HNA Chairman Chen Feng is on his way to France, and other executives have rushed back to the company’s headquarters in Haikou, Hainan province, Caixin has learned.

A friend of Wang’s who dined with him a month ago told Caixin that Wang explained to him during the meal that he had been having heart problems and that his blood pressure had been unstable. “Wang Jian had a hereditary heart disease, and he had undergone a heart surgery before,” the source told Caixin. “He had been under great pressure recently.”

French media reported that an unidentified aviation executive fell from a wall while taking pictures at a castle in the village of Bonnieux.

Wang Jian, Co-Founder of Chinese Giant HNA, Dies in France - The New York Times:

Mr. Wang was visiting Bonnieux, a traditional village with a church atop a rocky outcropping, when the fall occurred on Tuesday morning.

“He wanted to have his picture taken by someone in his group,” Col. Hubert Mériaux, of the Vaucluse gendarmerie force, said in a telephone interview. As he climbed onto a low wall with a view of the local landscape “he fell backwards, 10 to 15 meters further below,” Col. Mériaux said.

Local French news report on Wang's death, with pictures of the location /--Un touriste chinois se tue en voulant prendre des photos en Luberon - France Bleu  

Les pompiers ont tenté en vain de ranimer un touriste chinois en fin de matinée mardi à Bonnieux, en Luberon. L'homme de 57 ans visitait le village avec un petit groupe d'une dizaine de vacanciers en villégiature en sud Vaucluse. Il se trouvait rue du Castelas, près de l'église. Ce propriétaire d'une compagnie d'aviation aurait fait une chute d'une douzaine de mètres vers 11h30 ce mardi matin. Il serait tombé d'un muret alors qu'il tentait de prendre des photos du superbe panorama qui s'offre à cet endroit, la forêt des Cèdres.

C'est un accident, selon ses compagnons de voyages, qui ont été auditionnés par les gendarmes à la brigade de Bonnieux. Les auditions se sont faites en chinois, l'interprète du groupe a été réquisitionné pour traduire. L'épouse de la victime est attendue mercredi en Vaucluse.

6. No "excessive" deleveraging

But what about any deleveraging? Seriously, as I wrote yesterday "recalibration in the face of changing economic conditions is to be expected, full retreat would be surprising given that reducing financial risks is one of the "three decisive battles" outlined at the 19th Party Congress."

Quick Take: PBOC Adviser Says Regulators Will Avoid Excessive Deleveraging - Caixin Global:

Ma Jun, a member of the central bank’s monetary policy committee, indicated that policymakers may be shifting their approach to implementing the government’s campaign to cut debt in the Chinese economy.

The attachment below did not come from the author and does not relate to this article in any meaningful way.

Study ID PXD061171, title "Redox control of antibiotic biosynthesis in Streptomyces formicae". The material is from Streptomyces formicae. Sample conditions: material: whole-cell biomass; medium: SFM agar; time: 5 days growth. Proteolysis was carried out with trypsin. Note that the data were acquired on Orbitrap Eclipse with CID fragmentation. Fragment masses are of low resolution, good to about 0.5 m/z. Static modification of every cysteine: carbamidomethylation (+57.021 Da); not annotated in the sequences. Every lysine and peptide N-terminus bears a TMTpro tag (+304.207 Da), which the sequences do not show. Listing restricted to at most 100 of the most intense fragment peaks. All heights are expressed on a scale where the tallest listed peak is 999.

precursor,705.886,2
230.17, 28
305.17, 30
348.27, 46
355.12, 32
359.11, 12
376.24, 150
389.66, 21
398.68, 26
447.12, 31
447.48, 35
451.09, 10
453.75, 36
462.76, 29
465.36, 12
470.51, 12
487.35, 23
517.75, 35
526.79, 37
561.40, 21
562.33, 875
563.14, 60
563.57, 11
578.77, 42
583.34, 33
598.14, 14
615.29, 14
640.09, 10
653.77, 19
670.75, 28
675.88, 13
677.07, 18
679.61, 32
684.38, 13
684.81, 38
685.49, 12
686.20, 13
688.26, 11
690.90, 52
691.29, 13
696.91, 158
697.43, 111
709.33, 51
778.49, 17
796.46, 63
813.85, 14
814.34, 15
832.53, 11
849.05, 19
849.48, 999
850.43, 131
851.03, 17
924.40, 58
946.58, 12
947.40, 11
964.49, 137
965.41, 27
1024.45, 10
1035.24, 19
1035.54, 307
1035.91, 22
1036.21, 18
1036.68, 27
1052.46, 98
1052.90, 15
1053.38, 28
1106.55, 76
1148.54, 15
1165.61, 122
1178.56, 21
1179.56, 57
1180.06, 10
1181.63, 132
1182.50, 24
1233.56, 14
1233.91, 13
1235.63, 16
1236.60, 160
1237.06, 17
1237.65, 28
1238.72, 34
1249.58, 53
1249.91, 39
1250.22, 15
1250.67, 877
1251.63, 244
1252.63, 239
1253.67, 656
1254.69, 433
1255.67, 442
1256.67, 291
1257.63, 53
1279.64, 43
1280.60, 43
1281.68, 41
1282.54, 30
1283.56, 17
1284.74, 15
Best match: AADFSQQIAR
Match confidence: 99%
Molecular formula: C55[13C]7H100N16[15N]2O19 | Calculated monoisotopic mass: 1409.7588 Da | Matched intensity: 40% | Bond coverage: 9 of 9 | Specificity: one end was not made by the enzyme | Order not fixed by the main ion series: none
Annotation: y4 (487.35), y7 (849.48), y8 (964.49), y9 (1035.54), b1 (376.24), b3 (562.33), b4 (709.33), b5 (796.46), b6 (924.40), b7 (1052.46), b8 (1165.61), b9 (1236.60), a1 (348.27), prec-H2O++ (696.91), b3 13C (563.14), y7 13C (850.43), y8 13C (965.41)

Ma, previously the head of the research bureau at the People’s Bank of China (PBOC), said financial watchdogs would not take a “one-size-fits-all” approach to deleveraging that could involve the excessive use of measures to reduce leverage at the aggregate level.

“In future, regulators will pay more attention to structural deleveraging,” Ma was quoted as saying in a statement released by the central bank to the media on Tuesday after the first meeting of the Financial Stability and Development Committee (FSDC), the new super-regulator set up last year to formulate policies to reduce financial risk and coordinate the work of the various financial watchdogs.

Stability Commission Backs Deleveraging, Financial Reforms - Caixin Global:

The new session of the cabinet-level Financial Stability and Development Commission (FSDC), led by Vice Premier Liu He, held its first meeting Monday to assess progress in the ongoing battle against financial risks and outline its future policy agenda, according to a statement on the government’s official website.

The commission found that China’s three-year-old campaign to cut excess financial leverage has been carried out in an orderly way and financial irregularities have been effectively curbed...

Several regulatory officials told Caixin that the FSDC reaffirmed the policy of consistent deleveraging but also emphasized that policies should be carried out “in proper pace and strength.”

“Deleveraging efforts require consistency; otherwise it will create greater risks,” one official said. “But policies should be issued to pacify the market sentiment or offset impacts on the market.”